Now my frustration… Ulysses was promoted at a special price. I went straight to the App Store searched and there it was and the price was disappointing. As usual we Australians have to live with the fact that US developers sometimes advertise their special price in the app notes. This also means we get to see the difference.

App Pricing

Doing a quick calculation using the mornings exchange rate USD>AUD suggested the app was priced $4 higher than a direct US to Australian conversion. This has been an issue in this country for many years with many big companies charging more here for some reason. Out of frustration I tweeted the developer and the App Store.

The developers response:

@wonk71 @AppStore we have no control over the local prices. But is it possible oz has higher taxes or so? We have the same in Germany here…

Naturally no response from the App Store but it’s a very disappointing practice that looks bad on the developers. If it’s Apple or the Australian Federal Government someone is to blame. It would be nice to know who exactly!

In the end I bought the app and its a bloody gem!

Going Pro

Going Pro

Only in Oct 2015 did I make the move to the new iPad Air 2. After much commentary about the benefits of split view I couldn’t help myself and had to upgrade from the iPad Air. While the slide over feature was good it only teased at what was possible and what was to come.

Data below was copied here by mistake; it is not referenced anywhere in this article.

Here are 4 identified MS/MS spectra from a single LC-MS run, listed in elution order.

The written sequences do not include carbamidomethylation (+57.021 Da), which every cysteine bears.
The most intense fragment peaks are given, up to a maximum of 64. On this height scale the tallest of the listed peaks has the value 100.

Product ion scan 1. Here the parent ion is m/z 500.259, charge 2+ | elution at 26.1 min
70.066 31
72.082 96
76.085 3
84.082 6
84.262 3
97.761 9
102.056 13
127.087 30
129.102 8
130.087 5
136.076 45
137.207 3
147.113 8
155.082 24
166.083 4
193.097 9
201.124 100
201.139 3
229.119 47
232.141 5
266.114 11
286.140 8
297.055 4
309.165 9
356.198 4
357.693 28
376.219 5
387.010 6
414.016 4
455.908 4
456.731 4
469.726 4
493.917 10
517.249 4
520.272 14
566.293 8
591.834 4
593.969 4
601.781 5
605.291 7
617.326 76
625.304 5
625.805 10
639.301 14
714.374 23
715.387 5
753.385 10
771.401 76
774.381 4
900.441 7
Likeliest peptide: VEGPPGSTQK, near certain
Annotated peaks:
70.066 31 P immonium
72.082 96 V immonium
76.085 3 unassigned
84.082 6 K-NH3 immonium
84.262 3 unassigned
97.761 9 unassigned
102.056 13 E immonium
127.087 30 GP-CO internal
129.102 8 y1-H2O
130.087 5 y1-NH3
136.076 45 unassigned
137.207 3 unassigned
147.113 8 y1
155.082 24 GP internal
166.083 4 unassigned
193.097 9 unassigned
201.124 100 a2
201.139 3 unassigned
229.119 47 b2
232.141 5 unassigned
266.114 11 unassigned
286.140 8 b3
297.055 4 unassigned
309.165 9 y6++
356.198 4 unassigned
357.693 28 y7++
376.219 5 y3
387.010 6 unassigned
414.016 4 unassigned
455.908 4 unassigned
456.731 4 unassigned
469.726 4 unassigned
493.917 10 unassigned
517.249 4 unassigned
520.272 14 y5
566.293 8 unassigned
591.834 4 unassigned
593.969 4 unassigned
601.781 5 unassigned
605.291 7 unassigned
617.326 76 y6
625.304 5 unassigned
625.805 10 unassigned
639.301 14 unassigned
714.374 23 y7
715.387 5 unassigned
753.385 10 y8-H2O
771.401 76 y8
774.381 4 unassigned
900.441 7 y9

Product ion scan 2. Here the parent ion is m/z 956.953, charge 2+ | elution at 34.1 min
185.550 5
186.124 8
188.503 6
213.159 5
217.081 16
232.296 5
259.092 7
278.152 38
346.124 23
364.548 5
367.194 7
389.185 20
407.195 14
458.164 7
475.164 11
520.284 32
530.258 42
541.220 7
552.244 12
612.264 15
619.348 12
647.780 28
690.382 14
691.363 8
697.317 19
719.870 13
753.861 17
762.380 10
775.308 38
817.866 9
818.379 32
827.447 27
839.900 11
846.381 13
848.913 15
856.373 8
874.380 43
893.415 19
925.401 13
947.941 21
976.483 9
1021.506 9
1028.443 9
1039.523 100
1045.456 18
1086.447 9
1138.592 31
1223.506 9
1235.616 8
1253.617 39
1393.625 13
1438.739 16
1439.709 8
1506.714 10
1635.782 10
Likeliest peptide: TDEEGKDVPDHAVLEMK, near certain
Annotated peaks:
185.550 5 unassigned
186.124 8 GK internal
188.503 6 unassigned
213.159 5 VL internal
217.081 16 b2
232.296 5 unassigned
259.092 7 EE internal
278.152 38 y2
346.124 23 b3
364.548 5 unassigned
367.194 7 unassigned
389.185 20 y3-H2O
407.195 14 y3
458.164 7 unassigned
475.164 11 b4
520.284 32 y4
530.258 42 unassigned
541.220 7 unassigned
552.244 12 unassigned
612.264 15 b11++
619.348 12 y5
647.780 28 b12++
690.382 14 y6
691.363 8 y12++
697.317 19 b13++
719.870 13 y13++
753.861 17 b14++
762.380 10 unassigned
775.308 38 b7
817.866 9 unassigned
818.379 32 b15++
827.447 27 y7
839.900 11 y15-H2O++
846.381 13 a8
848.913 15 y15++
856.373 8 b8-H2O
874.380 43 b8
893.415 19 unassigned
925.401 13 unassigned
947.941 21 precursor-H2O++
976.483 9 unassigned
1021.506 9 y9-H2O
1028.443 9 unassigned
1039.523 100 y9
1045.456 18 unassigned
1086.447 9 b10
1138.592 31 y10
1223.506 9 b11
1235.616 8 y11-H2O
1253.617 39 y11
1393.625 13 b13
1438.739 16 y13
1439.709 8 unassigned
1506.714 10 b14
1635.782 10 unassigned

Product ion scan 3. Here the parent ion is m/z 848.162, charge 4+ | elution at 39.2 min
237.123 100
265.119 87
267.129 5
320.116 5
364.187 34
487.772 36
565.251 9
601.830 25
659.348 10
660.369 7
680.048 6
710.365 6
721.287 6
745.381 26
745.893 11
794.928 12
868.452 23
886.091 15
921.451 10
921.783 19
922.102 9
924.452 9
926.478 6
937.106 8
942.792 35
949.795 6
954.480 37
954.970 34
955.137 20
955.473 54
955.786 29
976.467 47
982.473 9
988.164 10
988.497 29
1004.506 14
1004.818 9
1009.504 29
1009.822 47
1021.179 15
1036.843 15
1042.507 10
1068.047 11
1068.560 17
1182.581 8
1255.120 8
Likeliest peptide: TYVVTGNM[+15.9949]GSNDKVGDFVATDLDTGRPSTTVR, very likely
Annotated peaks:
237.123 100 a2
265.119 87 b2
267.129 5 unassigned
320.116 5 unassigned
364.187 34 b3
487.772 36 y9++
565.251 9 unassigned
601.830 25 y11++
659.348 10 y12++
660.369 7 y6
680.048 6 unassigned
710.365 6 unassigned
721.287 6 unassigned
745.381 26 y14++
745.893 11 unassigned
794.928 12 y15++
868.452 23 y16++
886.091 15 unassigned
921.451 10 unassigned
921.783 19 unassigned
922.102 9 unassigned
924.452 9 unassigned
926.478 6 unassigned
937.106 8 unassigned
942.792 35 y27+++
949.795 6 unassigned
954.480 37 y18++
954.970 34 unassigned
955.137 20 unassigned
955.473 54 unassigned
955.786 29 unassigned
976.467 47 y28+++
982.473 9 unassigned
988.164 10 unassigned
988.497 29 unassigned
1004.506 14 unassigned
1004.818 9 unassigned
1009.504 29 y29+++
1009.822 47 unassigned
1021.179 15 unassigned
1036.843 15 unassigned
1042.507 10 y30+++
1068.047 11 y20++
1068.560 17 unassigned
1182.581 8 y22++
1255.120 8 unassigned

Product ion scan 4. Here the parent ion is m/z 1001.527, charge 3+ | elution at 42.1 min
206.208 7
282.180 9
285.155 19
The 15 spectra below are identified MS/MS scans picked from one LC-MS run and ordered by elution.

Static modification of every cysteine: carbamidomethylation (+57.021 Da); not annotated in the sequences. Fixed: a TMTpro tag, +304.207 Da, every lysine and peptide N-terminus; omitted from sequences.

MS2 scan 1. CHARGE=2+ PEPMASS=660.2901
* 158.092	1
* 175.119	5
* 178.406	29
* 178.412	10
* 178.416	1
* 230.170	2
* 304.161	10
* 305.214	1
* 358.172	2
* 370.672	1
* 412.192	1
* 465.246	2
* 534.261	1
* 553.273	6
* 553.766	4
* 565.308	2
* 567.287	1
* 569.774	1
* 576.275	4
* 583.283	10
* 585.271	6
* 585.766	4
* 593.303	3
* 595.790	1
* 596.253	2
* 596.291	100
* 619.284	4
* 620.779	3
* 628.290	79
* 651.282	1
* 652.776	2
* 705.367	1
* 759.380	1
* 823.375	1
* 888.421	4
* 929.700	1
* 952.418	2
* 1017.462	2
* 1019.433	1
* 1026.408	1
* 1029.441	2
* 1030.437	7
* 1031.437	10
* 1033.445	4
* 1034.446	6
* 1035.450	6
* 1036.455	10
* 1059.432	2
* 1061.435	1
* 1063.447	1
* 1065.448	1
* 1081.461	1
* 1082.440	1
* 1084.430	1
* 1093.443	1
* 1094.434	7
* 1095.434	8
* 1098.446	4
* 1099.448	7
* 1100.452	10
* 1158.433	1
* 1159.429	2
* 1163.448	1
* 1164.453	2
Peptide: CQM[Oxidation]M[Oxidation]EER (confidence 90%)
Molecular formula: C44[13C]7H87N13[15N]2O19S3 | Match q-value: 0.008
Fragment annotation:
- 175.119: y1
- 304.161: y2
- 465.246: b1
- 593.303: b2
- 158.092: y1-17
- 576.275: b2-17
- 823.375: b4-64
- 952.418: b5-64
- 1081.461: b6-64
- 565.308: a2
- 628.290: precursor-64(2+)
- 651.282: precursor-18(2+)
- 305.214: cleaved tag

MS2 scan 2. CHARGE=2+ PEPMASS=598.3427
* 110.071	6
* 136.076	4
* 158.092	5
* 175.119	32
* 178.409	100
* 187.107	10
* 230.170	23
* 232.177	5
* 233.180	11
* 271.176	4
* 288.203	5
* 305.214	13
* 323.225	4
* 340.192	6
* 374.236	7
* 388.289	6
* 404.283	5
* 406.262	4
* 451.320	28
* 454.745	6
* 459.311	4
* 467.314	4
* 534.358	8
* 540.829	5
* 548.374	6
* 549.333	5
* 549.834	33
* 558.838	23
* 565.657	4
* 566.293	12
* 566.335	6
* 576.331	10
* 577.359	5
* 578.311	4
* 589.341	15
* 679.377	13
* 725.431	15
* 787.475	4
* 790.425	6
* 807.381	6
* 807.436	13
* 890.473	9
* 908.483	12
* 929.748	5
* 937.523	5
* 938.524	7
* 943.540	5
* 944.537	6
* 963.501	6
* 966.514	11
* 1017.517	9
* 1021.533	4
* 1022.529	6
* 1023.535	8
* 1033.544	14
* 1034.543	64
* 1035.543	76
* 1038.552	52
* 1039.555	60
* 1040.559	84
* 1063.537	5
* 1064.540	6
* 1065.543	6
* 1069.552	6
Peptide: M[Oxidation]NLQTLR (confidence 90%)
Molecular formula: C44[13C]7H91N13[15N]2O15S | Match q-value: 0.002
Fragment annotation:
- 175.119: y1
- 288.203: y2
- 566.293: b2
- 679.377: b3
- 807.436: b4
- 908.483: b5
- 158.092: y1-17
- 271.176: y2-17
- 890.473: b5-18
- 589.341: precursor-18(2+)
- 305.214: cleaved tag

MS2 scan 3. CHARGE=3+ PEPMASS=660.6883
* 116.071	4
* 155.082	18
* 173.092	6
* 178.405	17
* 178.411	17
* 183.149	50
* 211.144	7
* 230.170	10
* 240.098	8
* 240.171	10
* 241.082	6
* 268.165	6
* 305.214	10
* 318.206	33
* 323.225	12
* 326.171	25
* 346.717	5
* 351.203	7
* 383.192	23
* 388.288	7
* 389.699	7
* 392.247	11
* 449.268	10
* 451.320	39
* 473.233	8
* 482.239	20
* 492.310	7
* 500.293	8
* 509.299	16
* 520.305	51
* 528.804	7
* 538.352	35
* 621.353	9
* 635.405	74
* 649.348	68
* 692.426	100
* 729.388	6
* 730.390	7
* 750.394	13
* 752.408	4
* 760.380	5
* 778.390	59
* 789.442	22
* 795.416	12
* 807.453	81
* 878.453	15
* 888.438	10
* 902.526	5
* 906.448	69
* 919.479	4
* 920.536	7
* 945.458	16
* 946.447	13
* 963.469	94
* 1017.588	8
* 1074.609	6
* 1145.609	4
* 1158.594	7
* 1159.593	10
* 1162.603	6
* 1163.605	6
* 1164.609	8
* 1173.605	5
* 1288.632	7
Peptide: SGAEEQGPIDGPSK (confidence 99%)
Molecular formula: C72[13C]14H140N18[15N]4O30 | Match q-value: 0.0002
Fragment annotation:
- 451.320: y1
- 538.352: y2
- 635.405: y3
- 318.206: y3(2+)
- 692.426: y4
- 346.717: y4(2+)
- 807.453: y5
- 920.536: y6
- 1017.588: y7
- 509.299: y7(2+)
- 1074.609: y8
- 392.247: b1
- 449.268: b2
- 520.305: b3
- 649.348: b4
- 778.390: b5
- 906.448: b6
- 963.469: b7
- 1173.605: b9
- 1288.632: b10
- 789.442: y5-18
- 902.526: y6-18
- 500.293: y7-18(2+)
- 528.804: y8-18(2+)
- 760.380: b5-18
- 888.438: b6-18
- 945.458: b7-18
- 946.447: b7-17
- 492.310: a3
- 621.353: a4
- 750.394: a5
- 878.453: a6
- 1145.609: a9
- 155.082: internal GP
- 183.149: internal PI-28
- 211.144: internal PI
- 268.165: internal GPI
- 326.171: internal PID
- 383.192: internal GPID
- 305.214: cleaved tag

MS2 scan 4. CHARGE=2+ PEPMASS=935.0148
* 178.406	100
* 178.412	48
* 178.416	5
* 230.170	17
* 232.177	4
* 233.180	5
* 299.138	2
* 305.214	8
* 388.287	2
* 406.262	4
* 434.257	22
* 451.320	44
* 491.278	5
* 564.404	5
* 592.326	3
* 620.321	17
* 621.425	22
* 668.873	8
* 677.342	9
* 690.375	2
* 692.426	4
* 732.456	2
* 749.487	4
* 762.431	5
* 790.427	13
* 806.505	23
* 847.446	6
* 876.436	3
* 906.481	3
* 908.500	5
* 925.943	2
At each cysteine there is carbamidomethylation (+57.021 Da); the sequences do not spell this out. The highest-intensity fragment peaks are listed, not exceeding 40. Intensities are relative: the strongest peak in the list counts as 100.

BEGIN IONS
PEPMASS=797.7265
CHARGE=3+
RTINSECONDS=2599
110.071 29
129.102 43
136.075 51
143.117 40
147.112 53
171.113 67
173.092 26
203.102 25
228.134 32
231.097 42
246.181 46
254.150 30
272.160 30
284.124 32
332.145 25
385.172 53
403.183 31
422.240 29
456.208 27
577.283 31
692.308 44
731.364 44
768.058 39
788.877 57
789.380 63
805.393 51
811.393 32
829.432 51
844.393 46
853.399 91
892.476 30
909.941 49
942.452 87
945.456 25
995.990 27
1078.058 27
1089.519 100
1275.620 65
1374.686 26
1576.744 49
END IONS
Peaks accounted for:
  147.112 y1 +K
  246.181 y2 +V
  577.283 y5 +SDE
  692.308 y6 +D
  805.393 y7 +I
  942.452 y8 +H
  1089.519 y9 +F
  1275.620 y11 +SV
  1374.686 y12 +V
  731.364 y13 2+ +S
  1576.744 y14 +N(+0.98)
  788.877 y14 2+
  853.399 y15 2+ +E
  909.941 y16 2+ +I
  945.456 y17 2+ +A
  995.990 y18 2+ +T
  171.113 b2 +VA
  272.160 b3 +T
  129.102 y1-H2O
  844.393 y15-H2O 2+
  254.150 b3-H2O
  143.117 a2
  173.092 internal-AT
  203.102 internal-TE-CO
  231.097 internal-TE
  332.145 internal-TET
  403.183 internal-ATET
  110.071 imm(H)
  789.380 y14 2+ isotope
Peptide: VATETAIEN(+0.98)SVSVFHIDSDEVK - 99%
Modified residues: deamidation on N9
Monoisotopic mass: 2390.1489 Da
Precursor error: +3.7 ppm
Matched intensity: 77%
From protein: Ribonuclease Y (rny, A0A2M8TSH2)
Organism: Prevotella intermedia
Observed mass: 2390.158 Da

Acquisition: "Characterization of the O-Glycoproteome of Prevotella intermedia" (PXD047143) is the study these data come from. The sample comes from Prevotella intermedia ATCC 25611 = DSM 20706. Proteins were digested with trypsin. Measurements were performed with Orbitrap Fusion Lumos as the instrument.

Blissfully happy with my decision I followed closely the latest news on the iPad Pro quite content that I did not need a new larger iPad that was in my opinion just too big. The commentary from those at the launch and the preceeeding media onslaught left me comfortatble that I made the right choice.

Then came this final paragraph in a detailed review on Macstories [1]

A week after I started using the iPad Pro, I picked up my old iPad Air 2, and it felt like an iPad mini.

The device I’ve used every day for a year to get my work done for this site now seems tiny and limited, with small apps, less content shown on screen, and a constrained multitasking interface. I know that it’s only been a week, and I do believe that the Air 2 is a great device for lots of people, but I feel like all the work I’ve done on the iPad and iOS has led me to this point. I’m ready to take my iPad setup to the next level, and I think my workflow can benefit from improved hardware and a more capable version of iOS.

I’m going to switch to the iPad Pro.

This papragraph sealed my fate. Perhaps it wasn’t too big after all. Mid November my local Apple store finally recieved and set their display models and I was there and had my first look and feel. The pencil was just superb but the iPad itself was rather a hefty beast. Over the course of a month I went back 2 or 3 times a week. Come Christmas I was an owner of a new iPad Pro, Keyboard and pencil.

Now three months on I can look back and reflect on the decison I made. Was it right for me and has it improved the way in which I operate.

Anyway you look at it the iPad Pro is a big iPad however that fundimental difference along with the improved hardware specs makes this device a clear winner. The larger screen improves the split screen experience. Working from this device is a pleasure and the iOS operating system is familiar and straight forward to use. All of which made the switch from iPhone to iPad all the easier.